David Booth

Full Face (Stickers happen), 2020

Faced with a blank motorcycle helmet, I took to Google as a means to research the symbology and graphic design associated with motorcycle culture in Australia. I’m sure it is no surprise that I was peppered with odd, racist imagery and violent ‘bikie’ news. However, amongst it all were a few images that led me back to my childhood. I’ve always loved seeing collections of collaged stickers on the rear windows of roaming, adventure seeking cars and vans. Collections that build over years, spruiking slogans, trophies of places visited and strongly held beliefs. They are as much personal and unique as they are public, and generally upbeat or humorous too, but not always.

I grew up in the 80s and have strange memories of the graphics of the time, particularly those centred around the bicentenary of Australia in 1988. As a child I was always drawing, copying and reconfiguring what I was exposed to. The distinctive graphics and character use of that era, grossly nationalistic but bright and fun, made such a lasting impression. It all seemed a bit unreal and off in a distant place. Expo 88, The Big Pineapple and the idea of the ‘Australia’ I saw on TV was a long way away from my childhood in Tasmania.

As I’ve grown older I’ve looked back at this period of history with mixed emotions. I’ve learned that the celebrations around the bicentenary were times of great protest for First Australians. I recently read Gumbainggir activist, academic and author Dr. Gary Foley’s writings from the time, published in Goori Reader No.1: History, Memory and the Role of Cultural Organisations in Entrenching Colonisation in Australia and Beyond. His reflections inspired me to subvert a number of popular designs of the era, using protest slogans as the impetus for questioning how we deliver and receive ‘truth’. Changing the iconic phrase ‘Celebration of a nation’ to ‘Masturbation of the nation’ came directly from Dr. Foley’s writing.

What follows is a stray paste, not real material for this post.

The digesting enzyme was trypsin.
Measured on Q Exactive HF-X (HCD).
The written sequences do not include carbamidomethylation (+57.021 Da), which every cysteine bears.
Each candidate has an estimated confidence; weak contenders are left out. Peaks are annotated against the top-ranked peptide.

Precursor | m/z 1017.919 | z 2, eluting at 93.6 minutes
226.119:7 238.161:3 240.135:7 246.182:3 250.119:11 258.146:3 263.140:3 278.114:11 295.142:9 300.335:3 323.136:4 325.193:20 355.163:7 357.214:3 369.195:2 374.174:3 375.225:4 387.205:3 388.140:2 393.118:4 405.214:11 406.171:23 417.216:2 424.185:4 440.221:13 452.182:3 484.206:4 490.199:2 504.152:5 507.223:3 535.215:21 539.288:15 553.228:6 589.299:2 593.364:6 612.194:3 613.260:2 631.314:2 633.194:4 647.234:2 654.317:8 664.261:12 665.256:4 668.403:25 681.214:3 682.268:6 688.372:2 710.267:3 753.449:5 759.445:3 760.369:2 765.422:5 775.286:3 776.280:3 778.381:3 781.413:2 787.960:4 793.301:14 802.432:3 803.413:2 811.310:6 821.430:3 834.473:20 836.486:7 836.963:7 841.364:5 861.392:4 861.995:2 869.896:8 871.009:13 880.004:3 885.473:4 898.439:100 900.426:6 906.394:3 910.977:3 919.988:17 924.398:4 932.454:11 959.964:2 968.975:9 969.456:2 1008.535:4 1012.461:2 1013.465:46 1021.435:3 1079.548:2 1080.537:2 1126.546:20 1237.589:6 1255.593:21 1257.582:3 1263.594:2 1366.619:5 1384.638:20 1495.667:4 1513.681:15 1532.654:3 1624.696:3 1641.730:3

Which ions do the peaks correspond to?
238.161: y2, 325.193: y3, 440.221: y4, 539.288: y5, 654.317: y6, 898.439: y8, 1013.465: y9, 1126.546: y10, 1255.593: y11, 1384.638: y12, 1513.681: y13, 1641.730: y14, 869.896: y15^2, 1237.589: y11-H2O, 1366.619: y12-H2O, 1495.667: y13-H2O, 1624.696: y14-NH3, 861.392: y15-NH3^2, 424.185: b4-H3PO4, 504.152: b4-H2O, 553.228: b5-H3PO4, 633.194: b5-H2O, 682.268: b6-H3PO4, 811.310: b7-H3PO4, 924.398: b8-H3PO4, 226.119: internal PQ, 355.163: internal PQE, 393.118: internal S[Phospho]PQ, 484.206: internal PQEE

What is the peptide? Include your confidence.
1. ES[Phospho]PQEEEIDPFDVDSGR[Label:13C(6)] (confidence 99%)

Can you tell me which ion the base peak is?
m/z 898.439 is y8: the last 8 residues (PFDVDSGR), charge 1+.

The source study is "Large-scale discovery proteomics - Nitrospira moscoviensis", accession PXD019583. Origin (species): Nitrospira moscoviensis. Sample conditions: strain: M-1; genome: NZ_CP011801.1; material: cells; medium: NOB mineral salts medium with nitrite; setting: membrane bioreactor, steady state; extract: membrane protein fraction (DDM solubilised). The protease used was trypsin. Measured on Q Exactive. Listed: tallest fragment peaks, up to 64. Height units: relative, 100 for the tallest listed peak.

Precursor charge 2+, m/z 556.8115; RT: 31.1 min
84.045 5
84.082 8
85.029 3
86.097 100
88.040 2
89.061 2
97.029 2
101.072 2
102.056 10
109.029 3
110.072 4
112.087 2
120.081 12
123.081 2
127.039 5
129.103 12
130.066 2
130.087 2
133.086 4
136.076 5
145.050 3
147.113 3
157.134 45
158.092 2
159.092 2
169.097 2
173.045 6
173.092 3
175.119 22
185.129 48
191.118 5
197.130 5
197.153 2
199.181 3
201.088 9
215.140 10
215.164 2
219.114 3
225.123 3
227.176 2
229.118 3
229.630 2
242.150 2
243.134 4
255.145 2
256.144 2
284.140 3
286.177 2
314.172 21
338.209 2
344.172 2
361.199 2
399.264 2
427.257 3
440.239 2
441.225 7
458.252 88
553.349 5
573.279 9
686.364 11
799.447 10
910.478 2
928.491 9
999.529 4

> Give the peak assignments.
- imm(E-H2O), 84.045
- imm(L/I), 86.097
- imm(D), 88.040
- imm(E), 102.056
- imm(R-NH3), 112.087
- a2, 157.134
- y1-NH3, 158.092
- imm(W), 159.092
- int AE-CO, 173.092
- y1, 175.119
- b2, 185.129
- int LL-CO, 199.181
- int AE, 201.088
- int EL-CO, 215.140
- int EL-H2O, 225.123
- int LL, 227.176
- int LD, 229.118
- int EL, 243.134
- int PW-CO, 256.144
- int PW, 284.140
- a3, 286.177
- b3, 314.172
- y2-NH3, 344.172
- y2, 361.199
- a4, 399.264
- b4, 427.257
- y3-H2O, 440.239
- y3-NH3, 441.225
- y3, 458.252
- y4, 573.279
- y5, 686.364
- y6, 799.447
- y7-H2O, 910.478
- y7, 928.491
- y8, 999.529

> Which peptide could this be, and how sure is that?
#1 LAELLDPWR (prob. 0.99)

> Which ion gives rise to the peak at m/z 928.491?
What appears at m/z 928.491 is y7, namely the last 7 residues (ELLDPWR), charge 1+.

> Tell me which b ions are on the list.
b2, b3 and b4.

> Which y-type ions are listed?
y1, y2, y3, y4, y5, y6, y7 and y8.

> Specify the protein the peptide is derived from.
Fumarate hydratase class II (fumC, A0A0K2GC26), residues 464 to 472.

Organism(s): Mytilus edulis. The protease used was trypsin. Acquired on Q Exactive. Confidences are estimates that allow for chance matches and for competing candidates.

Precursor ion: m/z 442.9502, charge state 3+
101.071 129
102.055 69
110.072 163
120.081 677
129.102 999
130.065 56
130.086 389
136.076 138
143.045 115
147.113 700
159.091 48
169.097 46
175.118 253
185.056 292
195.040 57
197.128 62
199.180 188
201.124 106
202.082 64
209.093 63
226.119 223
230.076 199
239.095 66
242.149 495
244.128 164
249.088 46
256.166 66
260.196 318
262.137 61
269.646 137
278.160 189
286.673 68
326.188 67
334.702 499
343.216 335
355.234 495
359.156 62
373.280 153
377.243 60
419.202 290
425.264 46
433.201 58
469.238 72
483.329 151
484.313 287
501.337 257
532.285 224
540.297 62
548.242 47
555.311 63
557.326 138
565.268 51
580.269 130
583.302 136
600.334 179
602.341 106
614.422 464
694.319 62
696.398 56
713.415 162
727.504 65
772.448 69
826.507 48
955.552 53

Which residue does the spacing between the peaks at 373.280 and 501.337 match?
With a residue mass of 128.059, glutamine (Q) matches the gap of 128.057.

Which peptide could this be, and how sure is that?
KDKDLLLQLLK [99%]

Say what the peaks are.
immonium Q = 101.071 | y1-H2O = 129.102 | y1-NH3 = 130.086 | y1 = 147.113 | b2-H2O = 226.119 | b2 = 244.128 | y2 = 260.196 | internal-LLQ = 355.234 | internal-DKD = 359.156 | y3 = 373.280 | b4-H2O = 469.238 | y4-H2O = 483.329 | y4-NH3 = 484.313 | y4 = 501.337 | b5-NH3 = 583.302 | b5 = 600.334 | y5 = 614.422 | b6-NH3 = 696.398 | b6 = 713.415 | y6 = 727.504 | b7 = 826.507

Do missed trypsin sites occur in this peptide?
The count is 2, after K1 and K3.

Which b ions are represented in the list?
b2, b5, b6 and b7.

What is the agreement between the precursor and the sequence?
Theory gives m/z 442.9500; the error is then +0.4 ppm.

As much as some of this iconic Australian imagery is familiar and beloved to many Australians, I think it is also paradoxical. The idea of what it is to be ‘Australian’ is challenging to me. While our collective nationalism and imagery celebrates our land, our flora and our fauna, our actions don’t reflect respect for the custodianship of the land, nor the unique species of plants and animals that are being driven to extinction. So once again I’m playing in the nostalgic space of kitschy Australian 80s graphic design, only this time as an adult, and subverting it, not blindly celebrating it. 

The collection of stickers on this helmet should conjure thoughts of an adventurous traveller amassing tokens across both time and place, but in it we can see an alternate view of recent history.

photos: Mark Lobo